Wrapping things up, as briefly mentioned earlier the STRIX R9 380X OC is the most expensive of the R9 380X launch cards. ASUS is charging a $30 premium for the card over AMD’s reference MSRP, putting the price at $259. Premium, factory overclocked cards aren’t anything new, but it does mean ASUS is in a bit of a precarious spot since the much more powerful Radeon R9 390 cards start at $289, meaning the premium price further amplifies the spoiler effect of the R9 390.

The AMD Radeon R9 380X Review The Test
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  • funkforce - Monday, November 23, 2015 - link

    Haha, funny you should ask that...

    Check the comments...

    January 2015

    "jeffrey - Thursday, July 02, 2015 - link
    Ryan Smith, any update on GTX 960
    Ryan Smith - Thursday, July 02, 2015 - link
    As soon as Fury is out of the way. "
  • extide - Monday, November 23, 2015 - link

    Looks like you missed a comment, because there was one at one point that said that there will not be a 960 review. I don't have a direct link to it because I'm not obsessed with the topic, but yeah, it was said.
  • funkforce - Monday, November 23, 2015 - link

    You're right, I don't know when that was said. I waited months for that review, because I trust the unbiased reviews here and wanted to buy a new graphics card based on info I could count on.
    And I just really don't like when you keep promising things, stringing your readers on, and then never delivering. I don't care if the review gets posted, it's just how it was handled. I've been raised that a person's word means something (he told me personally on twitter that he would do it). And I'm sure you could go on that this is the internet etc. but when you've been reading a site since it's start, it's content means something, at least to me. I guess it's why we're all here to some extent. If you go back on your word, then you should at least let ppl. know, a bit more officially, than in a comment section of, I would assume, another article.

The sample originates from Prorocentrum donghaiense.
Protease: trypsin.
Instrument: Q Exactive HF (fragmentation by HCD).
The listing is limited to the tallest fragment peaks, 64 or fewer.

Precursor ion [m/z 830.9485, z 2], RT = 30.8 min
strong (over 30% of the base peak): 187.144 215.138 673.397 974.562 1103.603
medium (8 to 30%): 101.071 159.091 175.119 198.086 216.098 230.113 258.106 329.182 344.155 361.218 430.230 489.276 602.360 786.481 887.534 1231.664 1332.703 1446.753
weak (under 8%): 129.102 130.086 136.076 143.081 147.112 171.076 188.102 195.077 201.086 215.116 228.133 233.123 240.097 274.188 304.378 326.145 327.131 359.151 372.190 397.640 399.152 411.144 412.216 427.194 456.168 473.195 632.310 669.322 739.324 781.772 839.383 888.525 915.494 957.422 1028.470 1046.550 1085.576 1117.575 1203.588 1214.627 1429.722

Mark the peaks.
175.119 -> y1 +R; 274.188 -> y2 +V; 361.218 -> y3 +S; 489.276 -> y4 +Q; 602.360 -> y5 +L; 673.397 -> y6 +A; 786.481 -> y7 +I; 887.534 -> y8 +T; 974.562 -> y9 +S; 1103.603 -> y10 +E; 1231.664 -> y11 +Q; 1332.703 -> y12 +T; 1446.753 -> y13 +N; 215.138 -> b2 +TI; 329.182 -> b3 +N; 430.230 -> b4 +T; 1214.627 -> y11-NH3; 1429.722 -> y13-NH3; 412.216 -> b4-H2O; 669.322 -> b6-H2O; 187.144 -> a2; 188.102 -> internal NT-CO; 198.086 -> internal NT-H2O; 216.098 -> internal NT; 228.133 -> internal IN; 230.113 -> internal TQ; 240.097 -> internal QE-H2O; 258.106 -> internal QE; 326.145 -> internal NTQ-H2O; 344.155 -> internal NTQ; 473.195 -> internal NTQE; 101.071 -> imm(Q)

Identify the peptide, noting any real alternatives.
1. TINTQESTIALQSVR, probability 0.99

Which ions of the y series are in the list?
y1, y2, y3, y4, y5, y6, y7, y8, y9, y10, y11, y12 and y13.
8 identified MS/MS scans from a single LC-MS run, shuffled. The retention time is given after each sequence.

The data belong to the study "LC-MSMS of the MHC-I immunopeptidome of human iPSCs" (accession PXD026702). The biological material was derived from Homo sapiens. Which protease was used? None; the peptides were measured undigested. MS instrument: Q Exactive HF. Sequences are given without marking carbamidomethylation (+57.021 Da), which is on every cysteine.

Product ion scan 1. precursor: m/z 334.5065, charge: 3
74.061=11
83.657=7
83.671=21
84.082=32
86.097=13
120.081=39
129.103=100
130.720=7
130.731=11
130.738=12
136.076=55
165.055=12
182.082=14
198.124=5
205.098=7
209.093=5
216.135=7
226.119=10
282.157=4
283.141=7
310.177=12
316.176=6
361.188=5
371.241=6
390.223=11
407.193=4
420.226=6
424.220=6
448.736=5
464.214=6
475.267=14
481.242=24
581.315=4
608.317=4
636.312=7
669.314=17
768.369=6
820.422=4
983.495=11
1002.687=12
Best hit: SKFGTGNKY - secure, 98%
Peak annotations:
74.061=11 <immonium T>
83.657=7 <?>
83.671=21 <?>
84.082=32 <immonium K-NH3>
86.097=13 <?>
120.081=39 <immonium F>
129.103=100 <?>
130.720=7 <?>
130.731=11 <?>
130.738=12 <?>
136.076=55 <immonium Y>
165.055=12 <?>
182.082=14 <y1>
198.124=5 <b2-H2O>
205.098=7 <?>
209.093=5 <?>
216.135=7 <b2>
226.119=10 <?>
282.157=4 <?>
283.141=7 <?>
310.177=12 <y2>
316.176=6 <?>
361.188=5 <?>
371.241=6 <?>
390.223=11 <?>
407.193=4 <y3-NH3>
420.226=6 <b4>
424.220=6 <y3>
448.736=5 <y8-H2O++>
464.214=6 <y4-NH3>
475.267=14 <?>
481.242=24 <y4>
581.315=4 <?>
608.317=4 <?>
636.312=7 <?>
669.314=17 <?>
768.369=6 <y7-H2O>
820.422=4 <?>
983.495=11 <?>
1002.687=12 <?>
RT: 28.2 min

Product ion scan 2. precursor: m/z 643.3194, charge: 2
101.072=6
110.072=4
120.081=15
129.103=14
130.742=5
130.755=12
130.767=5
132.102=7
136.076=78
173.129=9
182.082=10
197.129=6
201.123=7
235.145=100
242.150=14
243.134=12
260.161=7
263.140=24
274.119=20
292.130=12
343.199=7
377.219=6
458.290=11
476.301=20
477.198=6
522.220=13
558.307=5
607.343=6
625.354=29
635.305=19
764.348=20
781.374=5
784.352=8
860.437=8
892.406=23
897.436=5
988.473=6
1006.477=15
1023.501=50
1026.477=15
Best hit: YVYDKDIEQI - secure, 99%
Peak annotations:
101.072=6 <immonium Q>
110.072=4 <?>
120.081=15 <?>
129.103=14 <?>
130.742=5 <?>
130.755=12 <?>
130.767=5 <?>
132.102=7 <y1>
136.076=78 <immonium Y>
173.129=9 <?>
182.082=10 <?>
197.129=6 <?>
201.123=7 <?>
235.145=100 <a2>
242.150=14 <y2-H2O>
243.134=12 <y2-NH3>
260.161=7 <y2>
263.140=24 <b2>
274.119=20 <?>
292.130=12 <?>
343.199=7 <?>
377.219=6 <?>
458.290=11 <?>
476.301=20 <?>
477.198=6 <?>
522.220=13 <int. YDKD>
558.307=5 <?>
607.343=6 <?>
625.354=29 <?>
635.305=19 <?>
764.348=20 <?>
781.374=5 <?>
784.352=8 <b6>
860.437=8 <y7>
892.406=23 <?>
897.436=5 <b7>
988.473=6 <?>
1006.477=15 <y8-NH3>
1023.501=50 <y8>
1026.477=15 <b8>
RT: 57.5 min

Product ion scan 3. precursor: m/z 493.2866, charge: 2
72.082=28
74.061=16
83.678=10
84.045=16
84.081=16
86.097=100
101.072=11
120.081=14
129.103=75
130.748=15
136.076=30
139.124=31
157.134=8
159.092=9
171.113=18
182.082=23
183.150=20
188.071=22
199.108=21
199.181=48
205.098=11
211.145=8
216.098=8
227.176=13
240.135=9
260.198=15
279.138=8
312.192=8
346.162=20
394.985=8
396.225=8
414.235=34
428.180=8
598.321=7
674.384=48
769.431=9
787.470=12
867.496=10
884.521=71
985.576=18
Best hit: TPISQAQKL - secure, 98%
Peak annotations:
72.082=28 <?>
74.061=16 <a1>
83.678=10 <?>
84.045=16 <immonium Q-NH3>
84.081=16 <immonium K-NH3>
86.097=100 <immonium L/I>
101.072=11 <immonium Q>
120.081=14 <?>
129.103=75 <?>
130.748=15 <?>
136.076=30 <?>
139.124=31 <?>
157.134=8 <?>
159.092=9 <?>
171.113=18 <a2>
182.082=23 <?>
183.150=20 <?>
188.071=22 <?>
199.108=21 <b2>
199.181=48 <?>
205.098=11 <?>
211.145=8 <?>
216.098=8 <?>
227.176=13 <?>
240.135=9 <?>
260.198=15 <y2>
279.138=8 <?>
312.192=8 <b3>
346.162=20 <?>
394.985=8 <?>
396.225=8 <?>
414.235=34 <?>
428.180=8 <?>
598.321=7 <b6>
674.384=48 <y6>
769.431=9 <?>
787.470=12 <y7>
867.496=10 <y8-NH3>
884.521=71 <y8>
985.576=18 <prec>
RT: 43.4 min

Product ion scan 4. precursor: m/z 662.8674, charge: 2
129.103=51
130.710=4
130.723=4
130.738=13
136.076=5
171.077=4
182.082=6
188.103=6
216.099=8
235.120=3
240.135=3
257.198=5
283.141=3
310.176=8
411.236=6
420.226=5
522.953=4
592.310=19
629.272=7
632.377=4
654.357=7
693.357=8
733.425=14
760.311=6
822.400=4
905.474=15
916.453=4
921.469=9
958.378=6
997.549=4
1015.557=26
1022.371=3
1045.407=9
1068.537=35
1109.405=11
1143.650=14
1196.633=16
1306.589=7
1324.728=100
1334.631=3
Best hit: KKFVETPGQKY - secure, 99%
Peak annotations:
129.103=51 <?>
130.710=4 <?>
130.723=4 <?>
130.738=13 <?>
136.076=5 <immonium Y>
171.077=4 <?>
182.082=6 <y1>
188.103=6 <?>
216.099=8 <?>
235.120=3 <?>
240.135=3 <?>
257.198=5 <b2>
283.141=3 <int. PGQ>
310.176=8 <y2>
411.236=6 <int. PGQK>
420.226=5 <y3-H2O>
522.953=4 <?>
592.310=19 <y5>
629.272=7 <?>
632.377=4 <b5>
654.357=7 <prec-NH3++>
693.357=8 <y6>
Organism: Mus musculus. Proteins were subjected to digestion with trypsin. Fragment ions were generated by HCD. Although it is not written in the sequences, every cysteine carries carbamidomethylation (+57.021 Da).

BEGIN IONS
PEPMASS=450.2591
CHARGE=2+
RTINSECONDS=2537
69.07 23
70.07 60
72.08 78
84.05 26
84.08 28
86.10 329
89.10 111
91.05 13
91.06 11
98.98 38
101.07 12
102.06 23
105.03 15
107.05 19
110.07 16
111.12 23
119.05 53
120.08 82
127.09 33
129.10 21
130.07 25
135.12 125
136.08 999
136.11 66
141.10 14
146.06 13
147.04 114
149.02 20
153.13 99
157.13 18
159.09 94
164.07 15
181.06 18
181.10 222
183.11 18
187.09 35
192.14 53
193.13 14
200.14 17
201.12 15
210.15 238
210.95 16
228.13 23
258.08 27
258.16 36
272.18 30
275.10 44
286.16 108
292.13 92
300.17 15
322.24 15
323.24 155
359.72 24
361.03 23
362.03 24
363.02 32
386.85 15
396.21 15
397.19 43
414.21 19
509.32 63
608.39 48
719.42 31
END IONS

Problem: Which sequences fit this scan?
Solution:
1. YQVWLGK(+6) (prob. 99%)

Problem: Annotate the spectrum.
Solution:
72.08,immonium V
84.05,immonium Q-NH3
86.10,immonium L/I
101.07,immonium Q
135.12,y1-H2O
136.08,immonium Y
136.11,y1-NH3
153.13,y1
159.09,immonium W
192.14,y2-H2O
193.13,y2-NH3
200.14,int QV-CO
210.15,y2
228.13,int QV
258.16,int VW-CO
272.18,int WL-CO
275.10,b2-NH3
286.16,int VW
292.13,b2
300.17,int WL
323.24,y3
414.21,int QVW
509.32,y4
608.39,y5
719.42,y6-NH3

• Samus - Monday, November 23, 2015 - link

    The problem with reviewing the GTX960 is the drivers have been optimizing around improving its performance all year, and every single card performs so different. The GTX960 overclocks incredibly well, some people hit 1400MHz is the board has the right power configuration. This is why you hear people talk about the GTX960 completely trumping the R9 28x/38x's when in reality, both GPU's give and take blows in various games at stock.

    But when overclocked, the GTX960 is a bit faster than an overclocked R9 28x/38x. I think this causes a lot of reviewers to tip-toe around these cards. And when you consider a GTX960 with 4GB is over $200 and a GTX970 with 4GB (er technically 3.5GB) is $260-$280 after rebate, it becomes muddled.
  • OrphanageExplosion - Tuesday, November 24, 2015 - link

    I own the GTX 960. Mine hits 1450MHz easily. I think they all do because temps and power consumption barely budge. I also own the R9 380 in 4GB configuration.

    Drivers have barely improved the 960 performance and the 380 is faster in almost every game I own. Overclocking gets the 960 to parity, or slightly better to a small extent where you can't really tell the difference.

    Of the two I'd take the 960 simply due to the efficiency, but driver updates have really made no difference to anything other than the games they were optimised for. Library titles have seen no improvement.
  • dananski - Monday, November 23, 2015 - link

    I also waited a while, checking the site often. I think I spotted some 960 benchmarks slipped into some analysis article on here many months later, but no post to say they'd been done, let alone a full review.

    It's not just the graphics section either. I really don't get why there are so many announcements and so few reviews on here these days. It's a shame because reviews like this one here are the reason I like AnandTech so much.
  • olivaw - Monday, November 23, 2015 - link

    I wanted the GTX 960 reviewed because it seems to be pretty good for an HTPC, since the power consumption is lower than most chips. I know the card is good, but I wanted an AnandTech review :)
  • drwhoglius - Monday, November 23, 2015 - link

    From Steam Hardware Survey

    October 2015 results

    GTX 970 3.80%
    GTX 960 2.16%

    R9 200 Series 1.06%
    R9 300 Series not yet measurable (or too new to be measured as GTX 950 isn't measured either)
  • Tikcus9666 - Monday, November 23, 2015 - link

    Power difference is irrelevant in desktop PC's a 75W difference... 20 hours of usage at Full load is ~20p in the UK

    a 1000 hours of gaming (a years worth?) for an extra £10

    This does not factor in some of this usage is in Winter months, so the extra heat generated reduces the amount of heat required from other sources, thus reducing other heating costs
  • jasonelmore - Monday, November 23, 2015 - link

    what about idle power consumption? which uses 24/7 365 days.

    it can add up